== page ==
Gary James' Interview With Jimmie Ross of
In March of 1970, their song "The Rapper" went to number one on the charts. That same month, the group received a Gold Record for that achievement. "The Rapper" would go on to sell five million copies. You know we're referring to The Jaggerz, who would go on to perform with The Beach Boys, The Temptations, The Supremes, The Dells, Tommy James and B.J. Thomas. They even recorded with the late Wolfman Jack. The Jaggerz still play and record these days.
Lead singer Jimmie Ross talked to us about the history of his group.
Q - Let's get something cleared up about the group early on. Is it Jaggerz or The Jaggerz? I've seen it spelled out both ways.
A - Either / Or I guess. (laughs)
Q - Where did that name come from?
A - You won't believe this, but for one of our very first pictures we went out into the woods and around this area (outside of Pittsburgh) when you fall in the woods and you get those little stickers sticking onto your clothes, a lot of those places, they're called briars. In Pennsylvania we call 'em jaggerz. A lot of people thought it was from Mick Jagger, but it wasn't. We thought it was pretty cool and we wrote it out a couple of times and it looked nice and that was it.
Q - You're not going to believe this, but before I went to your website, I thought Jaggerz was a Black group. I never realized you guys were White.
A - Yeah. (laughs)
Q - Do you get that all the time?
A - Well, we used to. Our first album was with Gamble and Huff...Kenny Gamble and Leon Huff in Philadelphia, who handle all Black groups. I think, from what we hear, that's one of the reasons why they never put our pictures on the first album. They really didn't want anyone to know at that time that we were a White group. We were really into the R&B thing. That's how we originally started...way before "Rapper" days. That's what we did. We did all Black R&B music with four or five part harmony. We idolized The Temptations, The Four Tops, The Del Fonics...people like that. So, that's what we did until "The Rapper" came out of left field really.
Q - You put the group together in 1965?
A - Yeah, about '65. All the guys were in different groups actually. We all came together. We all knew each other because at that time there were so many clubs to play around this area, everybody knew everybody...all the musicians. We all got together and picked the best singers we could get. We put The Jaggerz together. Yeah, it was around '65.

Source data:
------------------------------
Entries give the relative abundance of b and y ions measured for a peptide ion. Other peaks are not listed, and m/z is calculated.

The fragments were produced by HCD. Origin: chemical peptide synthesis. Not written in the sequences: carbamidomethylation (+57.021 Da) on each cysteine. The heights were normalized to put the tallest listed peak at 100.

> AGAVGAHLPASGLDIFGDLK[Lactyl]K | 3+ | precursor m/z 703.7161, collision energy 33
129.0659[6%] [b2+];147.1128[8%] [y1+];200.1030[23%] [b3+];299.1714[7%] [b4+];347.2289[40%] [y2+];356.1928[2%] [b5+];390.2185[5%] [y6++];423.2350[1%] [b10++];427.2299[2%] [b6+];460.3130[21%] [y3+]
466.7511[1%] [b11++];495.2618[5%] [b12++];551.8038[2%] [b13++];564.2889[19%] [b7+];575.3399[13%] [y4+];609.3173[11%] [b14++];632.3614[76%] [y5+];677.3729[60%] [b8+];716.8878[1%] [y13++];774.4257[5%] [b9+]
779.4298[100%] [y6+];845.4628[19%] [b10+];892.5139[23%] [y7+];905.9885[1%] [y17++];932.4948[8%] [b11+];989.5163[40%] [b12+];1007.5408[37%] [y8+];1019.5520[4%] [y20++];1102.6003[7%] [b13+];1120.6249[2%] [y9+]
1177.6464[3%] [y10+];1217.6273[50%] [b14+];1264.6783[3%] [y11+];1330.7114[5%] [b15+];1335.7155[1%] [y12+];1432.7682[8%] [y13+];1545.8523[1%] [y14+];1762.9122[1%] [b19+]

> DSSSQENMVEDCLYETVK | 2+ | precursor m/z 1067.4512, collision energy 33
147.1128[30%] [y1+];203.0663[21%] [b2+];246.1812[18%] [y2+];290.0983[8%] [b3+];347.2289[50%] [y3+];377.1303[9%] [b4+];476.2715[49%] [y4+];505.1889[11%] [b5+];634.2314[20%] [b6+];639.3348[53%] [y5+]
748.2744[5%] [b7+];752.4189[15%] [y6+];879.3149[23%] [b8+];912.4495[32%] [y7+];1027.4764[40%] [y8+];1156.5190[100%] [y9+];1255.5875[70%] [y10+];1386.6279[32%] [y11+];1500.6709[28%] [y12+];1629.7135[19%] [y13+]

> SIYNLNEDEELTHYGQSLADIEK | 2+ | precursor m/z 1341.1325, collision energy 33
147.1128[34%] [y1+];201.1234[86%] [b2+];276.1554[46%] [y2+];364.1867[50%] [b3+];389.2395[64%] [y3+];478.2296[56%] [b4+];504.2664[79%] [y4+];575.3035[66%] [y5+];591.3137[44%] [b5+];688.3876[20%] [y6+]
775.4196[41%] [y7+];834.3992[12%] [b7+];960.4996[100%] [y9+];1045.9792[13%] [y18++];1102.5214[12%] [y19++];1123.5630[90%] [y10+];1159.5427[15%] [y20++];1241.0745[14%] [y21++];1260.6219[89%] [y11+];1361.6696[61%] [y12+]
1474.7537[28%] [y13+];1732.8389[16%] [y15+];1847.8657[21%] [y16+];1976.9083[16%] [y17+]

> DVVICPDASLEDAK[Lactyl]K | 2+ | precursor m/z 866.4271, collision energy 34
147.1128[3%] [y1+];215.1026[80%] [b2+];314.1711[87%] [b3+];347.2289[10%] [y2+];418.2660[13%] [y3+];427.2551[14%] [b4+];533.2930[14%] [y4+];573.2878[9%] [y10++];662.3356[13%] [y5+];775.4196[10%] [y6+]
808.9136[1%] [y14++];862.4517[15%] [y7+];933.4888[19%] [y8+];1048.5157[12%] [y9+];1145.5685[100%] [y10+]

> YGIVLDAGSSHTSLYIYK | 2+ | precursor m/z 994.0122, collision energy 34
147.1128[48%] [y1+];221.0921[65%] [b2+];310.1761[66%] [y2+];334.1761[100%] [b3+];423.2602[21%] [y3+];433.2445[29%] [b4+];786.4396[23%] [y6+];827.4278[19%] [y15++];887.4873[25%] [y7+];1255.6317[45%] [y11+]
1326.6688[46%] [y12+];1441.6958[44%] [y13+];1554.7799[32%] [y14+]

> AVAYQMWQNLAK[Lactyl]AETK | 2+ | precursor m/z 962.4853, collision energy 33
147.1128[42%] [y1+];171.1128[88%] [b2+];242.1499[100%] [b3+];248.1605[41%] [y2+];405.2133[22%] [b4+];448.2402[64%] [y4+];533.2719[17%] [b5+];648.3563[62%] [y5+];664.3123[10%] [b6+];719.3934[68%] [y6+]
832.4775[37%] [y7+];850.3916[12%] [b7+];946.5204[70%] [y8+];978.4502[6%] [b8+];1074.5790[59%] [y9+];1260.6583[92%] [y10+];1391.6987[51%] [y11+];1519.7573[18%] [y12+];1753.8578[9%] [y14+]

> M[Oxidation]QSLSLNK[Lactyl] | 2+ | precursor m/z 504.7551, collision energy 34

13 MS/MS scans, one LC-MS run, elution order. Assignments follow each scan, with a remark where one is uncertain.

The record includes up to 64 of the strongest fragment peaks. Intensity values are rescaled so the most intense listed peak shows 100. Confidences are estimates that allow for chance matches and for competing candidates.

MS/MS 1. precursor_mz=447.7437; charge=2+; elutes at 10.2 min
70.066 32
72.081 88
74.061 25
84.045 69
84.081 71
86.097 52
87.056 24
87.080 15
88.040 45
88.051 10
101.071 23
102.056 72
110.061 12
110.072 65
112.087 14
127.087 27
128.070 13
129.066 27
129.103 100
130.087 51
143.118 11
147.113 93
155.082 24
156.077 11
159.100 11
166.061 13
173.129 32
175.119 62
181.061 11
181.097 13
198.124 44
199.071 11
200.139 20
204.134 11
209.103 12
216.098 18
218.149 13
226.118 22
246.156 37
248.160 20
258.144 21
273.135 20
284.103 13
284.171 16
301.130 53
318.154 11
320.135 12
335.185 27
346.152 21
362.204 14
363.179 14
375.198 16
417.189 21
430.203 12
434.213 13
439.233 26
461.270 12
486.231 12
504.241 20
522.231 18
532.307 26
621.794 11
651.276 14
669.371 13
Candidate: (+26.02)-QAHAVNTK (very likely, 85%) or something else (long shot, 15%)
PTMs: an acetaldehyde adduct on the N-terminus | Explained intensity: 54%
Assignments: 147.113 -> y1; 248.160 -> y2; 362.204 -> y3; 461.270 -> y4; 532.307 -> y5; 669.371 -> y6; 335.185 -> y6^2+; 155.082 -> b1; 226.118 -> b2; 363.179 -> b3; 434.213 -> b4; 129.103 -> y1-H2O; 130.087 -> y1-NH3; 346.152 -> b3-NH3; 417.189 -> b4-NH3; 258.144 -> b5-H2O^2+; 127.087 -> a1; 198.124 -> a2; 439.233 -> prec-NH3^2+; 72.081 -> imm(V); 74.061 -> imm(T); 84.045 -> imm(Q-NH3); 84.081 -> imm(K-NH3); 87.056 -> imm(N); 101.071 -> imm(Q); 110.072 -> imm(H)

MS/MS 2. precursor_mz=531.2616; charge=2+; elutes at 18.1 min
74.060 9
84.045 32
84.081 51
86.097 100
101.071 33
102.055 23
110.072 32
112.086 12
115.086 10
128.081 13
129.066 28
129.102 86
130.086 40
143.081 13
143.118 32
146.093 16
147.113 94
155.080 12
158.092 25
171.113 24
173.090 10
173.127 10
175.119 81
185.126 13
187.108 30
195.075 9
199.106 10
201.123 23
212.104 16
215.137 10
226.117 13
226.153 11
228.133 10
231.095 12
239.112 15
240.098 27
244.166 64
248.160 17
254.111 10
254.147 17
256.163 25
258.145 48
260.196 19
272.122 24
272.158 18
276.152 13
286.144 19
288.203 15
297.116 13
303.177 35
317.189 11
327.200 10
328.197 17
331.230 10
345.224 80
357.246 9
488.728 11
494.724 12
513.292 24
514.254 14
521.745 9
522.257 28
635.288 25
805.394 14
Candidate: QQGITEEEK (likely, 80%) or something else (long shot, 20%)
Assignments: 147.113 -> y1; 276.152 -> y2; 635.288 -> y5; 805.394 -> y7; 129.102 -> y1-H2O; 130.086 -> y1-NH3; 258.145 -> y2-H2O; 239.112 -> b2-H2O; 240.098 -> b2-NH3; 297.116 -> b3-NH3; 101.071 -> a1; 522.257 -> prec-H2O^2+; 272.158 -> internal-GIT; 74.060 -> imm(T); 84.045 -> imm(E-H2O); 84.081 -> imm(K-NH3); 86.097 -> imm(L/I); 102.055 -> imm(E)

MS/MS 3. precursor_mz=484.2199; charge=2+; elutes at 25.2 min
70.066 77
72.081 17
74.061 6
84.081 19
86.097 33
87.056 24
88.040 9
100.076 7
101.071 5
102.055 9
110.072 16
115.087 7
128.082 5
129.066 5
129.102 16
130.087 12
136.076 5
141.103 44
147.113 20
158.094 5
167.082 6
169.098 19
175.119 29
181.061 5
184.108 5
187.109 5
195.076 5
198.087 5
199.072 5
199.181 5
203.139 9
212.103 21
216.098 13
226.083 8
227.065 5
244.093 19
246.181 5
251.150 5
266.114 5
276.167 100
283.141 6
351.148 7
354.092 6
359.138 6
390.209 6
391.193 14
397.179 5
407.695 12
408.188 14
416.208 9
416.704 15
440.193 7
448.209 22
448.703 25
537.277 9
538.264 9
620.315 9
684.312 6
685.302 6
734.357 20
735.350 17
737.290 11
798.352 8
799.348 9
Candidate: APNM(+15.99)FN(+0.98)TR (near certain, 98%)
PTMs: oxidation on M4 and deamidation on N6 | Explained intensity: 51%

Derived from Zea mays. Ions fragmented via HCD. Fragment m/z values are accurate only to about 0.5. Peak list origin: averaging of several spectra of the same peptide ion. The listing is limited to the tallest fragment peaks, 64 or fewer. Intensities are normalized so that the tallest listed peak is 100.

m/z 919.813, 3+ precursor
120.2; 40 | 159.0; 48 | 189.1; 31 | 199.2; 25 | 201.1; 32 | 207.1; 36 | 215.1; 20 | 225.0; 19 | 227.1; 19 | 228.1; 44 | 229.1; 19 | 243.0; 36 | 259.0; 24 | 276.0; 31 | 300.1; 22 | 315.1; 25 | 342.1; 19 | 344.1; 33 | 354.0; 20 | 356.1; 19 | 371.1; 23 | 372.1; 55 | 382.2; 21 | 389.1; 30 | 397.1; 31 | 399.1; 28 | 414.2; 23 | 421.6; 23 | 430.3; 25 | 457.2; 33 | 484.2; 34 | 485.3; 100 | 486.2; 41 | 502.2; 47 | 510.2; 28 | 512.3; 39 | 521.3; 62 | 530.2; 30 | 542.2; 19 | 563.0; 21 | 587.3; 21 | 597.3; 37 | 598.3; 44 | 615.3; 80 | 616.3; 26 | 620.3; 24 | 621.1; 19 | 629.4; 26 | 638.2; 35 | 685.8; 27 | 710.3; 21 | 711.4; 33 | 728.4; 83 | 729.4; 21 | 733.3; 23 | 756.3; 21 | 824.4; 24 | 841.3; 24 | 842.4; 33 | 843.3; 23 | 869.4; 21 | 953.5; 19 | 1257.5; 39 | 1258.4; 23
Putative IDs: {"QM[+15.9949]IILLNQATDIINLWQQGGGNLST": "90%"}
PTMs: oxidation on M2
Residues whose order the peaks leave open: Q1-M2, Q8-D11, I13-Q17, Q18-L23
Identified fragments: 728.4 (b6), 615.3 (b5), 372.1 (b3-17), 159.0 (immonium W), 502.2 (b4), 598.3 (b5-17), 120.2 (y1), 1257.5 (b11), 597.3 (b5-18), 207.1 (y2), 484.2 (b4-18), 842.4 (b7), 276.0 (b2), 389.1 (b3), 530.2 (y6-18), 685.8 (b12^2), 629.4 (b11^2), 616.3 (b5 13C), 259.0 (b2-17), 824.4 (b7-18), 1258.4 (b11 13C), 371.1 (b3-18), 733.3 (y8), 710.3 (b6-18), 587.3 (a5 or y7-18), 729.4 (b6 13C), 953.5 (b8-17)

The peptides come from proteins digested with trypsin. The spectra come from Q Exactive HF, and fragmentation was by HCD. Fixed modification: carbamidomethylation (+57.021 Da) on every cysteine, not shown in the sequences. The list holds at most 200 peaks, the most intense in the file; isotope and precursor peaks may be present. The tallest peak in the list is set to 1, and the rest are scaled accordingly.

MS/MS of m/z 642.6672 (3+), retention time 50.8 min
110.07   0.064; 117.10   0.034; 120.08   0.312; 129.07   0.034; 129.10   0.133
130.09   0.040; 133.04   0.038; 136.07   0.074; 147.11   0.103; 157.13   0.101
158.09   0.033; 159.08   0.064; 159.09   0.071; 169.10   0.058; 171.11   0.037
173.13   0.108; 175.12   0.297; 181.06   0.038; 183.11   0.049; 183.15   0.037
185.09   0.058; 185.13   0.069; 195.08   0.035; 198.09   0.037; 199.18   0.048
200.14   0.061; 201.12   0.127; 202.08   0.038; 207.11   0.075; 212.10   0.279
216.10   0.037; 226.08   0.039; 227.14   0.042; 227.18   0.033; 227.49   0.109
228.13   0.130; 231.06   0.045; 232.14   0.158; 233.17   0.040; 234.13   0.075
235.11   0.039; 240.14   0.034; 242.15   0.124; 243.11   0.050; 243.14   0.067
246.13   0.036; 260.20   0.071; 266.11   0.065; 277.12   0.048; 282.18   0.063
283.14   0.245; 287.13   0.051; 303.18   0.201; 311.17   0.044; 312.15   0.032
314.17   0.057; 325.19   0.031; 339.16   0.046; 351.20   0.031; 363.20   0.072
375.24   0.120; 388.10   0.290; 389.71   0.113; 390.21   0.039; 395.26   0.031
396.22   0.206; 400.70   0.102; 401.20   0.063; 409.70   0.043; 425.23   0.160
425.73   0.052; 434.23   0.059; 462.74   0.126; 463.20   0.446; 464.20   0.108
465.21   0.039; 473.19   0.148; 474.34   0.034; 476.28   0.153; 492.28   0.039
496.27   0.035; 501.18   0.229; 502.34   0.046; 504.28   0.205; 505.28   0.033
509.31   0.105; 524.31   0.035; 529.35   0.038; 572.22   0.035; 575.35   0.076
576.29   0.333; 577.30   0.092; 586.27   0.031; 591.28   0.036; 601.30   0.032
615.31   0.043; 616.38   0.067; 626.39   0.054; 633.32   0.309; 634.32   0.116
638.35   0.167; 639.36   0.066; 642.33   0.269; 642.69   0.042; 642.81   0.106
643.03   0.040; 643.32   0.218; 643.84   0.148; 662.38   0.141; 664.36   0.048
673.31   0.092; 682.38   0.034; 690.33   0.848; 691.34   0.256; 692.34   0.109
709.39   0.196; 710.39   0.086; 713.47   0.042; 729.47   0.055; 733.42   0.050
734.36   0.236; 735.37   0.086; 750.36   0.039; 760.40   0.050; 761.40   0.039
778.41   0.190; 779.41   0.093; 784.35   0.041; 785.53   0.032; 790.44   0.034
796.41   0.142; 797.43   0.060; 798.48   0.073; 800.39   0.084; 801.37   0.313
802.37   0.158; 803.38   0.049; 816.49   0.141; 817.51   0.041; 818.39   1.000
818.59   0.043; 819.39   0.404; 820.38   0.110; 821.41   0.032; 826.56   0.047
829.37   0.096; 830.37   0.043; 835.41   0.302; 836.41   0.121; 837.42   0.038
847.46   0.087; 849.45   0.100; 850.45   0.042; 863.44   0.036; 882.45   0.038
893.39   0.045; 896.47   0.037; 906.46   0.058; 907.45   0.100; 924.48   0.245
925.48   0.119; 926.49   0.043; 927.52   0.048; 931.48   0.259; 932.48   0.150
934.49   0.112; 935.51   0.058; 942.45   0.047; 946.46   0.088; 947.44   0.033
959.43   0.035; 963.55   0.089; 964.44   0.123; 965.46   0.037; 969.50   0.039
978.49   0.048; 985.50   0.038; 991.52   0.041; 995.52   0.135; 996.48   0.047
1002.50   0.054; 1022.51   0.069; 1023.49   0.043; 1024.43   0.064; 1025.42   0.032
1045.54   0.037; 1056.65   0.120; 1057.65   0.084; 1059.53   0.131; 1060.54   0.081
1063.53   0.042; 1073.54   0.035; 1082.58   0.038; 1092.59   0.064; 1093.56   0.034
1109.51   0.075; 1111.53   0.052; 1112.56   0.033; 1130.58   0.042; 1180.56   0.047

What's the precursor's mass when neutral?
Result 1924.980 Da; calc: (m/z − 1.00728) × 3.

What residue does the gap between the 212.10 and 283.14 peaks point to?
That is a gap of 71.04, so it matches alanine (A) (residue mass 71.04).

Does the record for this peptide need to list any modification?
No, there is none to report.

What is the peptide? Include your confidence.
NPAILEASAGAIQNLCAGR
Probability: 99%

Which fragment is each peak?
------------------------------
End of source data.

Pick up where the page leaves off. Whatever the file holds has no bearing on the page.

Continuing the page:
Q - So, you did the club work for years?
A - Yeah. Right. Just for a couple of years. We actually started doing the clubs and the college circuit and we started to get a name for ourselves without having a record. Our manager at that time brought us to the attention of Gamble and Huff in Philadelphia. They flew in to see us and signed us to our first record deal.
Q - They had a production company?
A - Yeah. They were Big-Time. They did the Philly sound. They did Jerry Butler, so many people at that time. They had The Intruders, Soul Survivors I believe...people like that. So, they signed us to their production company and put out our first single, which came out in '69, if I'm not mistaken, which was called "Baby I Love You".
Q - What happened to that song?
A - It was kind of regional hit around this area, which really helped us. At the time, we were going into the studio doing some other things and had another song, "Gotta Find My Way Back Home", which was our second single. That was written by two brothers actually, that we ran into that lived close to where we lived out here in Beaver County...Mervin and Melvin Steals. They wrote "Could It Be I'm Falling In Love" for The Spinners. So they wrote "Gotta Find My Way Back Home" for us and Gamble and Huff took us into the studio to do that, along with our first album.
Q - So, who wrote "The Rapper"?
A - Donny Iris. He was one of the members of the group. Played guitar and sang lead. We had three lead singers back then and he was one of them.
Q - That's a strange title for a song in 1970. You could almost say you were ahead of your time...rapper, which led to what? Rapping? Rap music?
A - Actually, that was a Black saying years ago. What it meant was a guy rapping on a girl in a nightclub. We would see that all the time, so Donny wrote a song about it.